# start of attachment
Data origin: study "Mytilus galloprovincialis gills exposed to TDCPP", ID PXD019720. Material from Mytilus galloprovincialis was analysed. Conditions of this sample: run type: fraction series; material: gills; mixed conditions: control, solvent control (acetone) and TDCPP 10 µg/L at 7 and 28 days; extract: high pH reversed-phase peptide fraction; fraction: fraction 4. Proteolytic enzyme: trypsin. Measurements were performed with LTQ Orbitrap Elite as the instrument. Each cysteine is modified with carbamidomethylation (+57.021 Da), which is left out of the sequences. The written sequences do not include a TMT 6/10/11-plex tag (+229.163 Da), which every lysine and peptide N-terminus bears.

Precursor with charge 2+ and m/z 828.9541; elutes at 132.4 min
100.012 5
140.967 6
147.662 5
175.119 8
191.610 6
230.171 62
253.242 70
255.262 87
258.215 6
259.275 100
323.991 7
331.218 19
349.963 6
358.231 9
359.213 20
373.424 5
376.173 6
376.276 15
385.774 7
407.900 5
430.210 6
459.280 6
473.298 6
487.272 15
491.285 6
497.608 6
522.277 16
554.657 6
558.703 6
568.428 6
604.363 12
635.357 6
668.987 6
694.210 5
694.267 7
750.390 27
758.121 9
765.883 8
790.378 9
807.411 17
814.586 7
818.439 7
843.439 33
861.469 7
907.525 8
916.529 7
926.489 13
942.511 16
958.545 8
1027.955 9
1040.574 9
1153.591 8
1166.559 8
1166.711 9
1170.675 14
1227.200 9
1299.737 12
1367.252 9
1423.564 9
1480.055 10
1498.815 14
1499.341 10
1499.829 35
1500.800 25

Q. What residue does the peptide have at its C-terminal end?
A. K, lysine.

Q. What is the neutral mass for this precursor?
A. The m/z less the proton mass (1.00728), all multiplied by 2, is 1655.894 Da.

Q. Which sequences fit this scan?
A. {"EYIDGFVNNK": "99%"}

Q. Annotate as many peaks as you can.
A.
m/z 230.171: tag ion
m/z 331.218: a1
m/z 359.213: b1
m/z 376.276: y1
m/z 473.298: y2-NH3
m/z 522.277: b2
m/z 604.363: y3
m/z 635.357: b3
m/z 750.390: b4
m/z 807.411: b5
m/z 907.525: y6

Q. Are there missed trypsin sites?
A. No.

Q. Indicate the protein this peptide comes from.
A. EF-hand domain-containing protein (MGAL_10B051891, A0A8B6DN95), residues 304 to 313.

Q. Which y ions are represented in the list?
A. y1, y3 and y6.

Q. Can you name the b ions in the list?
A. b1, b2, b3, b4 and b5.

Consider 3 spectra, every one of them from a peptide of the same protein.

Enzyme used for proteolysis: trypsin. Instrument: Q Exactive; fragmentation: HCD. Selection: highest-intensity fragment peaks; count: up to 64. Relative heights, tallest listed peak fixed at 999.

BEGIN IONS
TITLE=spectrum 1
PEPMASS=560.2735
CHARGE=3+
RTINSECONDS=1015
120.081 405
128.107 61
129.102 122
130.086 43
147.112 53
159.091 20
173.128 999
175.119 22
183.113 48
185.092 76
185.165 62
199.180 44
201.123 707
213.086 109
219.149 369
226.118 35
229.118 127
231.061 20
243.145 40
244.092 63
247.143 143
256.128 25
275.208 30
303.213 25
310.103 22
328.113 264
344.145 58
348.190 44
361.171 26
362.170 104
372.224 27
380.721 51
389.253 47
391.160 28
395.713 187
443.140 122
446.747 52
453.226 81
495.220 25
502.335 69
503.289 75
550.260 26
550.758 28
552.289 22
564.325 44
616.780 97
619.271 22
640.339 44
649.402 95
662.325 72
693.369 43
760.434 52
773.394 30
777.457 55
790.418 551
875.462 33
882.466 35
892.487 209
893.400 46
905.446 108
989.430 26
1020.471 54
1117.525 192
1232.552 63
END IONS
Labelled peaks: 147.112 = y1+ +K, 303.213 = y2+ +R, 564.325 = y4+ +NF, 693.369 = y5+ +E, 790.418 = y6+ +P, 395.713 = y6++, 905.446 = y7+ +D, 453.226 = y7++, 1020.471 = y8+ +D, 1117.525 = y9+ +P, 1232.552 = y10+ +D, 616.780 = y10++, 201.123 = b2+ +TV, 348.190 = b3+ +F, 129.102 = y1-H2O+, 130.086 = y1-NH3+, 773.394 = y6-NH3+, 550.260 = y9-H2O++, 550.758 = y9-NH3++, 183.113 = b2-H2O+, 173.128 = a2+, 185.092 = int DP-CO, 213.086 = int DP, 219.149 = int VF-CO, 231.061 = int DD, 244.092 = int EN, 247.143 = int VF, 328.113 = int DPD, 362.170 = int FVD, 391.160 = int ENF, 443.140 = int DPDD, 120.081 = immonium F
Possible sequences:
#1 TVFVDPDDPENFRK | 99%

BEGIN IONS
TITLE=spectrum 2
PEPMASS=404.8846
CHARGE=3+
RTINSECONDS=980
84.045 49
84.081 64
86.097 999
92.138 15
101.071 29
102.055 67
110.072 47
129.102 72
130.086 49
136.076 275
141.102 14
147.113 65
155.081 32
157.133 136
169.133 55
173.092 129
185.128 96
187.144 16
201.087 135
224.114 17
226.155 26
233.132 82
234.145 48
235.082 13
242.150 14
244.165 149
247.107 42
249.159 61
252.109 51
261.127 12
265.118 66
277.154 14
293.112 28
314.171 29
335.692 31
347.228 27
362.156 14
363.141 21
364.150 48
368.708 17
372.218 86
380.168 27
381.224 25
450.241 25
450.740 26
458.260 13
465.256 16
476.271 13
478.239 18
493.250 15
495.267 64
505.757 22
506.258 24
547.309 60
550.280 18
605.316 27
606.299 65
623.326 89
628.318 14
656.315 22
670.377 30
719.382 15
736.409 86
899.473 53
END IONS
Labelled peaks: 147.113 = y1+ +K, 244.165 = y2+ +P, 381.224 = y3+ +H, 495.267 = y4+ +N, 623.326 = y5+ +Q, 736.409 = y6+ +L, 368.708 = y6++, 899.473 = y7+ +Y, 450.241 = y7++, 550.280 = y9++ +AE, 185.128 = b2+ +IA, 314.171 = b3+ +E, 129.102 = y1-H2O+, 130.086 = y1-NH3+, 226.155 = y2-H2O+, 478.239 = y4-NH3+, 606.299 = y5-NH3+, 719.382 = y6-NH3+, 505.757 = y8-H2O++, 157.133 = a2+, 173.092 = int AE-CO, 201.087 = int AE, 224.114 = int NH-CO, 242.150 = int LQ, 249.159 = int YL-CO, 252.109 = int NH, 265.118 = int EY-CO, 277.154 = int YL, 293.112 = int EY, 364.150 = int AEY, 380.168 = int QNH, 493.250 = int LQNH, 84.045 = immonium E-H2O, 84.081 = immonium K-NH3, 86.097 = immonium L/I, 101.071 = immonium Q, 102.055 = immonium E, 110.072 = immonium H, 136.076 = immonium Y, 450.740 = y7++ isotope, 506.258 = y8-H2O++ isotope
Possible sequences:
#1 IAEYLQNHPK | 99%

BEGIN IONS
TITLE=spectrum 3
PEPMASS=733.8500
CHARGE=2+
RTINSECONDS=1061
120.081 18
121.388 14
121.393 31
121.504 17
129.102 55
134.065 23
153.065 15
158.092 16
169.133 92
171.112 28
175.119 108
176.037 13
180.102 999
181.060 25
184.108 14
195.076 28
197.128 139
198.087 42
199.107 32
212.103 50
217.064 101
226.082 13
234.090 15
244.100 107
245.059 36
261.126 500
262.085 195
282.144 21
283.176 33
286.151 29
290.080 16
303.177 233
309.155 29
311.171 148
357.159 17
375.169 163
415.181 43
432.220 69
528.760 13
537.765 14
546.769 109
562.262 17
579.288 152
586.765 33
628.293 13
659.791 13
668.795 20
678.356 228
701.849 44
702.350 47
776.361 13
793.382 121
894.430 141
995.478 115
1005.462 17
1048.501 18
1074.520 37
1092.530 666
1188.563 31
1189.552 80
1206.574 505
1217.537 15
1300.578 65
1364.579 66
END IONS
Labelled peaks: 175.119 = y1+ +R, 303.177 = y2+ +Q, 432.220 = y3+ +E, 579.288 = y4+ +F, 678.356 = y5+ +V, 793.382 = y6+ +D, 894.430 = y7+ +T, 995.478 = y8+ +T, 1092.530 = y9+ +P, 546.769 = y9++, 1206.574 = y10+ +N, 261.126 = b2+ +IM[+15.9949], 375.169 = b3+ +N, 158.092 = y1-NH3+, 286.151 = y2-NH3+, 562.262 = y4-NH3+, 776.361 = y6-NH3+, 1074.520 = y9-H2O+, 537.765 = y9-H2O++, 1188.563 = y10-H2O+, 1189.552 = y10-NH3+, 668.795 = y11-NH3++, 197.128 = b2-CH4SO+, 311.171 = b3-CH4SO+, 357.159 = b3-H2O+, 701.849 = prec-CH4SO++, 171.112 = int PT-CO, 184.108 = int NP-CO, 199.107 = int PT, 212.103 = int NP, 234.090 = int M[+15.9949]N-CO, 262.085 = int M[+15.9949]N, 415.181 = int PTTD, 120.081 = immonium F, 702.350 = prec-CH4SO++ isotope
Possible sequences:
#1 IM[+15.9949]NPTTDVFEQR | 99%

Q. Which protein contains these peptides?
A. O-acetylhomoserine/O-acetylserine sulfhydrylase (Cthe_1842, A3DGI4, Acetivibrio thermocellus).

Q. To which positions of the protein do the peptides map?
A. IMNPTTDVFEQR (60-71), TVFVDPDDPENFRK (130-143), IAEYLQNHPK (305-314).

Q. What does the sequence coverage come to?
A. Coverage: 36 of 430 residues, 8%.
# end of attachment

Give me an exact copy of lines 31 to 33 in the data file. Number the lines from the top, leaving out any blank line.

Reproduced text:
558.703 6
568.428 6
604.363 12